The Reserve Bank of India has told the management of Tirumala Tirupati temple in Andhra Pradesh that the money deposited in the temple’s hundis cannot be exchanged for new notes.
The move was in response to a letter by the temple management asking if it was possible to convert the old notes into valid cash.
“We have told them that there is no way for them to deposit or exchange the money,” said an RBI official.
On Nov 8, the Indian government had demonetized all notes of Rs 500 and Rs 1000 and given an opportunity for all individuals and institutions to deposit or exchange their cash by Dec 30.
However, instead of depositing the money in banks, many Indians deposited it in the hundis (a kind of vessel with a slit on top) kept in the Tirupati Balaji temple — arguably India’s largest center of pilgrimage.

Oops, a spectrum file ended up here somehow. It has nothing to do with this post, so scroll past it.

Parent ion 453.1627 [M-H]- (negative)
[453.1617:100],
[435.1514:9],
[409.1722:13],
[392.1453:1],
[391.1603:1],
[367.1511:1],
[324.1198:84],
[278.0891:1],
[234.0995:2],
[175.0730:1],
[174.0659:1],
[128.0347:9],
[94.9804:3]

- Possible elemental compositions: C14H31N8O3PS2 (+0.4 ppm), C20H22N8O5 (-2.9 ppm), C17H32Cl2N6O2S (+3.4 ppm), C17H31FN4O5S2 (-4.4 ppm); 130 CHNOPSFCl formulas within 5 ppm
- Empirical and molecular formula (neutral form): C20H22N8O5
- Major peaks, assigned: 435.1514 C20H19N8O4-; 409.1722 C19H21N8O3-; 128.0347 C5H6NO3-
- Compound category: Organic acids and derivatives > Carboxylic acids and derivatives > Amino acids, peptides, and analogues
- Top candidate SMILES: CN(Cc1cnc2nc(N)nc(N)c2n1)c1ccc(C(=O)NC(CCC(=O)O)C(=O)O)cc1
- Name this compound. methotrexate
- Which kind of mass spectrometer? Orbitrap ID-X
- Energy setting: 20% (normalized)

According to D Sambasiva Rao, the chief executive of Tirumala Tirupati Devasthanams, over Rs 4 cr were put into these hundis in January and February this year. It is believed that giving cash to temples helps people get rid of their sins, while also helping the temple establishment.
Under Specified Bank Notes (Cessation of Liabilities) Act of 2017, anyone possessing more than 10 scrapped notes is liable for a fine (in new currency).
The new law allows only Indians who were outside the country during the window of exchange to get their old notes swapped at present.